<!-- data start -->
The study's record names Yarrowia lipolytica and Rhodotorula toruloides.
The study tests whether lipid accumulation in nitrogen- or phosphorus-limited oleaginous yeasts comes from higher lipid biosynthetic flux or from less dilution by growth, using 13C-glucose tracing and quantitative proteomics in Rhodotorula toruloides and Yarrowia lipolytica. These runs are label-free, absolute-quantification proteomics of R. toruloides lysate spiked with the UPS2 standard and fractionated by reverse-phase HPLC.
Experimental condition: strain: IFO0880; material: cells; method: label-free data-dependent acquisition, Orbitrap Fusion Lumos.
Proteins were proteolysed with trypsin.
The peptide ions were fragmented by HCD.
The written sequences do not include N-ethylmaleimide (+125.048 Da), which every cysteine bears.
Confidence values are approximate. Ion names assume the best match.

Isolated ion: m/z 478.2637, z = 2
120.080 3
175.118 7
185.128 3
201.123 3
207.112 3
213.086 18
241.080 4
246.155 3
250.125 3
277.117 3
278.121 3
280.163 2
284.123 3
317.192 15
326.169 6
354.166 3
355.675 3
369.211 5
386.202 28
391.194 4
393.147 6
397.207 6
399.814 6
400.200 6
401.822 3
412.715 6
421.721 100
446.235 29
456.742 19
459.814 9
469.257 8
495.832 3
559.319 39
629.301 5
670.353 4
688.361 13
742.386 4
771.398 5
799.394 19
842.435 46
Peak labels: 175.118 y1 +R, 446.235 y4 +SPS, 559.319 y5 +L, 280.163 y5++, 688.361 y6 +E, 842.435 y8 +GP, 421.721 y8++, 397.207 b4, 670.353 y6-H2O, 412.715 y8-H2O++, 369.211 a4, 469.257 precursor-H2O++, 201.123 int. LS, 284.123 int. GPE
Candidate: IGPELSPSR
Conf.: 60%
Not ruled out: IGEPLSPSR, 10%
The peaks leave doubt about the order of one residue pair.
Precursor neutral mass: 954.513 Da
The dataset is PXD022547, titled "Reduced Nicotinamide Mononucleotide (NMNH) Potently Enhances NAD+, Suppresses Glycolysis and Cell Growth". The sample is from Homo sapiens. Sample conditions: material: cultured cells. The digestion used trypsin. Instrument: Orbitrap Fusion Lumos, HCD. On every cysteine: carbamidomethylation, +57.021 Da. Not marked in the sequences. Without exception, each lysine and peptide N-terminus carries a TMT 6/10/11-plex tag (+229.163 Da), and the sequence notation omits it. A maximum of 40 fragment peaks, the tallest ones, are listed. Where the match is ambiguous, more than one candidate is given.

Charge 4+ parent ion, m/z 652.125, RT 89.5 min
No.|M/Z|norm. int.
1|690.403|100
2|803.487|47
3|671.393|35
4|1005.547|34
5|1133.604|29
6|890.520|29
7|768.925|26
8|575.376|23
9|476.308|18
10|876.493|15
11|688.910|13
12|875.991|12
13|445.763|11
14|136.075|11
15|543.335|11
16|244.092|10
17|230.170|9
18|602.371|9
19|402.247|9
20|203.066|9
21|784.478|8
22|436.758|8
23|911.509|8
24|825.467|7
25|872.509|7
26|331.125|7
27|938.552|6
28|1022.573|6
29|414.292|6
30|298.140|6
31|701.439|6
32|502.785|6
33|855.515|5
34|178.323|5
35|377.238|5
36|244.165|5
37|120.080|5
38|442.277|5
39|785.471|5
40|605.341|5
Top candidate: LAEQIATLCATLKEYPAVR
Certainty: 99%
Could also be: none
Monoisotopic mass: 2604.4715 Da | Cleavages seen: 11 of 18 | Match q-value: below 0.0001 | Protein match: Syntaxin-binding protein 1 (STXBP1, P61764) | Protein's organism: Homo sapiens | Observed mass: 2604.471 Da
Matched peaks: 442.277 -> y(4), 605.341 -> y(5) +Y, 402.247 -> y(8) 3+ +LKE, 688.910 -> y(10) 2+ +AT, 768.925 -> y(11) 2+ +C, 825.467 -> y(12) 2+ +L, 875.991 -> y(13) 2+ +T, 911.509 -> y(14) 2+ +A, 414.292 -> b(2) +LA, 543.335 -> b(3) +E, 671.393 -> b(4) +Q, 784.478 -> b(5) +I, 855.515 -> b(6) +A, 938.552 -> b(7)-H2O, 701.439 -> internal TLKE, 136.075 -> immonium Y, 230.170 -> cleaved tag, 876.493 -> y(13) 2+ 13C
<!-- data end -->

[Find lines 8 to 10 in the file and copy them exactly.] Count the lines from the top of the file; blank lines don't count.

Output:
Isolated ion: m/z 478.2637, z = 2
120.080 3
175.118 7